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Psychopathic Organizations

February 27, 2006 - Corporate responsibility researchers have found that many large organizations display the criteria psychiatrists use to classify people as psychopaths. New research from the Turku School of Economics in Finland, to be published in the next edition of Corporate Social Responsibility and Environmental Management suggests that organizations showing evidence of psychopathic behaviour would benefit from a 'Prince of Virtues' approach to awake them from a '100-year sleep'.

Psychopathic characteristics in organizations

The article matches the personality characteristics of psychopaths (shown in bold) with some examples of organisational behaviour:

  1. Unconcern for others' feelings - harsh treatment of employees, customers and partners - sudden terminations of employment contracts and business contracts
  2. Inability to maintain human relations - transferring business operations from country to country in order to minimize production expenses - constant change of employees and partners
  3. Disregard for others' safety - products and production methods endangering human health and the environment - dangerous working conditions
  4. Dishonesty and lying to one's own advantage - keeping silent about the risks of hazardous products and production methods, covering them up and denying their existence - deceiving employees, customers and partners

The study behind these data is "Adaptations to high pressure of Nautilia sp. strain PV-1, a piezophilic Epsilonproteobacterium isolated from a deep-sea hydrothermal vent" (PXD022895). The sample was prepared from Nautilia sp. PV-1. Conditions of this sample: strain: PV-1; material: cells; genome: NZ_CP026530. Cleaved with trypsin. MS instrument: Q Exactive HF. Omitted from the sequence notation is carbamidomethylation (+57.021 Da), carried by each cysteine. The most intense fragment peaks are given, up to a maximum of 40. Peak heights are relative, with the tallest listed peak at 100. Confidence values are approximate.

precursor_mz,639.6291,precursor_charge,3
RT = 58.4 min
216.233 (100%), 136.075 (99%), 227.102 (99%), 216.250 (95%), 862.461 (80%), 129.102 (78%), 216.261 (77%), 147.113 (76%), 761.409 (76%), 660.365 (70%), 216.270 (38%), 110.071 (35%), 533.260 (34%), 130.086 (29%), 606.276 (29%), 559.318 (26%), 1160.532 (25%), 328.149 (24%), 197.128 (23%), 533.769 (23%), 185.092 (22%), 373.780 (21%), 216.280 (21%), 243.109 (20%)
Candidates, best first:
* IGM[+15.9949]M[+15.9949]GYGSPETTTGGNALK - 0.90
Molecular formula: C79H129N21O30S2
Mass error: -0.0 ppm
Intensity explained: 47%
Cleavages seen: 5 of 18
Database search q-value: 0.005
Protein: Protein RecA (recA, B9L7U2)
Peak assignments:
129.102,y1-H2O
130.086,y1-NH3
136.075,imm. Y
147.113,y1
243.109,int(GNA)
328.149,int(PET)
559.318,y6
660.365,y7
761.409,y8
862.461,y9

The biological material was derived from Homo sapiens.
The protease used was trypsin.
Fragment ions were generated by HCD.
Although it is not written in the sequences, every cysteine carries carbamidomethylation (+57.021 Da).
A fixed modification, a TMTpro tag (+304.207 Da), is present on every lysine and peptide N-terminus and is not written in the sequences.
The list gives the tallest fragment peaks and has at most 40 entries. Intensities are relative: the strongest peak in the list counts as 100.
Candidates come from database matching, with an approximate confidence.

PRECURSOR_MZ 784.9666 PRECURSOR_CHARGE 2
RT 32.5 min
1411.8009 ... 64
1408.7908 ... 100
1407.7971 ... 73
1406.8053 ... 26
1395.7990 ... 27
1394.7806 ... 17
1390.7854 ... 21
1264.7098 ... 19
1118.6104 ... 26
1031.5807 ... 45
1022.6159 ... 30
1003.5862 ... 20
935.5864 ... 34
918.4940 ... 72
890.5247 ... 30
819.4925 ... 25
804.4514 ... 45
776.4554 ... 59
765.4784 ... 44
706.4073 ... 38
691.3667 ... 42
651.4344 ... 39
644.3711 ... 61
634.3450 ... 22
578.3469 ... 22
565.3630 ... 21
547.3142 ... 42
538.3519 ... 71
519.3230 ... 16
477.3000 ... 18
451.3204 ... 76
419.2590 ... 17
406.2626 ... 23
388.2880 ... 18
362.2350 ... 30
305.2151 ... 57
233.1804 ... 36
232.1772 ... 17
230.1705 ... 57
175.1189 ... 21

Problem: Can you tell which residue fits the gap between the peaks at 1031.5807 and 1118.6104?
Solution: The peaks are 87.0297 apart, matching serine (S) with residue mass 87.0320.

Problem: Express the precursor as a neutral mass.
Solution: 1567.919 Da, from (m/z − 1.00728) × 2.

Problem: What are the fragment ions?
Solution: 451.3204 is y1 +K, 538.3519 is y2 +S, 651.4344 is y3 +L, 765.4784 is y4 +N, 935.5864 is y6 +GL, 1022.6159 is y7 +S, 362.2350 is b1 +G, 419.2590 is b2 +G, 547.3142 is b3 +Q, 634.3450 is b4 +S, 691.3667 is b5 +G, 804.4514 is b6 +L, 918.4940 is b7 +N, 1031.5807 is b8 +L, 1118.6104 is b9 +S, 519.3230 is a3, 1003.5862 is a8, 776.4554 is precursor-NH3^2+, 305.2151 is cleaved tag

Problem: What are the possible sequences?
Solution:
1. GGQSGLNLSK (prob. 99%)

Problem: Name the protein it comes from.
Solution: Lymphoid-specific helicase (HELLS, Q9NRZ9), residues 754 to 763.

5. Inability to feel guilt - when exposed of wrong-doing, asserting innocence (denial), blaming others (projection) and justifying one's action (rationalisation)
  6. Inability to observe the laws and norms of society - breaking human rights, labour, contract and environmental laws and agreements when it is economically more beneficial than observing them

The author of the report, Dr. Tarja Ketola considers that managers and employees working in large companies that employ psychopathic practices which breach people's basic values carry a huge mental burden. However, she argues a solution can come from using ethical principles employed by individuals in their personal lives.

"According to the natural law (lex naturae) all people all over the world share the same sense of morality, irrespective of their religion and background," says Dr. Ketola.

"Why then, should people keep their personal values separate from their work values? If key individuals or the majority of personnel within psychopathic companies realise that the same ethical principles they use in their personal life also apply in business life, the 'spell' will be broken and they will overcome organisational resistance to genuine corporate responsibility."

She believes that these results suggest that 'psychopathic' organizations can move towards ideal responsibility by developing their economic, social and ecological responsibilities in harmony on the basis of virtue ethical values.

Tarja Ketola notes, "If these companies can stop schizophrenically separating their staff's personal values from their professional values, allowing people in organizations to integrate them into a natural harmonic unity, the corporate responsibility '100-year sleep' could be over."

* Ketola, T: From CR-Psychopaths to Responsible Corporations: Waking Up the Inner Sleeping Beauty of Companies, Corporate Social Responsibility and Environmental Management. 2006. DOI: 10.1002/csr.113. Volume 13, issue 2, 2006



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